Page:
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The film talks about a semi-retired sheriff (Robert Mitchum) who finds
his nemesis , an old outlaw (George Kennedy) . He is abandoned by his
band (leaders are David Carradine and John Davis Chandler) of
cutthroats for being too old to execute a bank-heist that the gang is
planning . Demystified Western was one of a group of much-imitated
which changed the concept of their particular genre each bent on
disproving a popular myth , yet tinged with humor , spoof and combining
anti-heroes , replacing cars and horses ; in addition , the inevitable
decadence of protagonists . The formula deals to enhance the comic
observations of the western originated on the decade of the 60s by the
following filmmakers : Andrew McLagen and Burt Kennedy , fine director
of this movie .
Burt Kennedy directed similar Western with comedy such as :¨Support your local gunfighter¨ (one of the best spoof Western) , ¨Support your local sheriff¨ (his highpoint) , ¨Dirty Dingus Mcgee¨ and ¨War Wagon¨ . The picture is wonderfully amused and enjoyable with Robert Mitchum as a tough but dreary sheriff with his Maverick image who uses brains as well as brawny and guns . He cleaned a lawless town in his own highly individual way but he is fired by the Mayor , rightly played by Martin Balsam . Mitchum in one of the best interpretations was much stronger actor when being something older than a straightforward hero . George Kennedy makes a robustly likable characterization . Stars have a splendid fight aboard a train towards the end ; furthermore , it contains excellent action sequences , as well as the pursuits and derailing train . Ronald Cohen's screenplay besides having more than its fair scraps of funny lines , throws up rich characters . Thus , Douglas Fowley as the old brawler likeness Walter Brennan (Support you local..) clearly relishing his comic relief . John Davis Chandler , as always, plays a sadist gunfighter. There appears uncredited Christopher Mitchum , Robert's son , along with Buddy Hackett . Film exteriors were shot in New Mexico by cameraman Harry Stradling who reflects stunningly the marvelous landscapes . Jolly and agreeable musical score by William Lava and songs by Ned Washington. The motion picture was well directed by Burt Kennedy .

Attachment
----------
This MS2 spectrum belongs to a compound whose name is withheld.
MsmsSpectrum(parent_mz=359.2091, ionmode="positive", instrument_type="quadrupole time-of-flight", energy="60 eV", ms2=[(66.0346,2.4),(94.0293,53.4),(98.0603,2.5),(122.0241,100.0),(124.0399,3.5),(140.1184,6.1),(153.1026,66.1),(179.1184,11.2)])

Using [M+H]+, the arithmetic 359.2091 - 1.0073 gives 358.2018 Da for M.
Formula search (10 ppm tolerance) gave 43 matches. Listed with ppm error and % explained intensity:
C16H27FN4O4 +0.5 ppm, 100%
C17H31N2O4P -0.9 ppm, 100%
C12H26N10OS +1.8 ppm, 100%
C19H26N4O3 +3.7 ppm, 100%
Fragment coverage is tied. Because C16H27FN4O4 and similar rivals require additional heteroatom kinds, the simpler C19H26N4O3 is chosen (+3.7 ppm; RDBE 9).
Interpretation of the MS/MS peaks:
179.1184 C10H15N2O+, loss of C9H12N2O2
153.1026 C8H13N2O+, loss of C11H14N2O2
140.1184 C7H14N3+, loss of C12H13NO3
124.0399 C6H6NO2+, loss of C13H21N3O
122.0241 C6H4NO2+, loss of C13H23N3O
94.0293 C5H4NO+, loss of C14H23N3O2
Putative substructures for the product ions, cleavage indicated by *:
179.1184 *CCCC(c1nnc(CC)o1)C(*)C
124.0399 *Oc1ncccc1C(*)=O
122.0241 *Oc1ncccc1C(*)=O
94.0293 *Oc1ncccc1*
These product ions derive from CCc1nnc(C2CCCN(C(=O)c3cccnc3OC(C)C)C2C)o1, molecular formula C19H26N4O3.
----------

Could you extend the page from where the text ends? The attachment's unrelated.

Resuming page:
Burt Kennedy during the late 1960s seemed to take over the western
genre with a cluster of good comedic films using some of Hollywood's
best. but aging male stars. The Good Guys and the Bad Guys is a prime
example of his work which never disappoints.
Robert Mitchum as an aging and then ex-Marshal and George Kennedy,an outlaw adversary of Mitchum's from the old days join forces to outwit and capture a gang of young punks that the aging Kennedy has been riding with. Since they're on the screen for most of the story together, the chemistry has to be perfect with them for the picture to work and it is.
Some Hollywood veterans also round out the cast. Marie Windsor for once is a good girl as a saloon owner with a heart of gold. Douglas Fowley plays a grizzled old timer in the best Gabby Hayes tradition. They stand out as does David Carradine as the leader of the young outlaws.
However in the scenes he's in, Martin Balsam as the town mayor steals the film. He had to be the model that Mel Brooks used for Harvey Korman's portrayal of Hedley Lamarr in Blazing Saddles.
And in the best 50s western tradition we have Glenn Yarborough singing intermittently The Ballad of Marshal Flagg in the great tradition of Frankie Laine. Personally though Yarborough does a good job, I think they should have utilized Robert Mitchum for that also.
The then Governor of New Mexico, David Cargo, makes a bit appearance at the end of the film as a reporter. Cargo, tried very hard to get the Hollywood Studios to use New Mexico for filming. I suppose this bit was one of the perks of office.
It's rollicking good entertainment, Burt Kennedy at his best.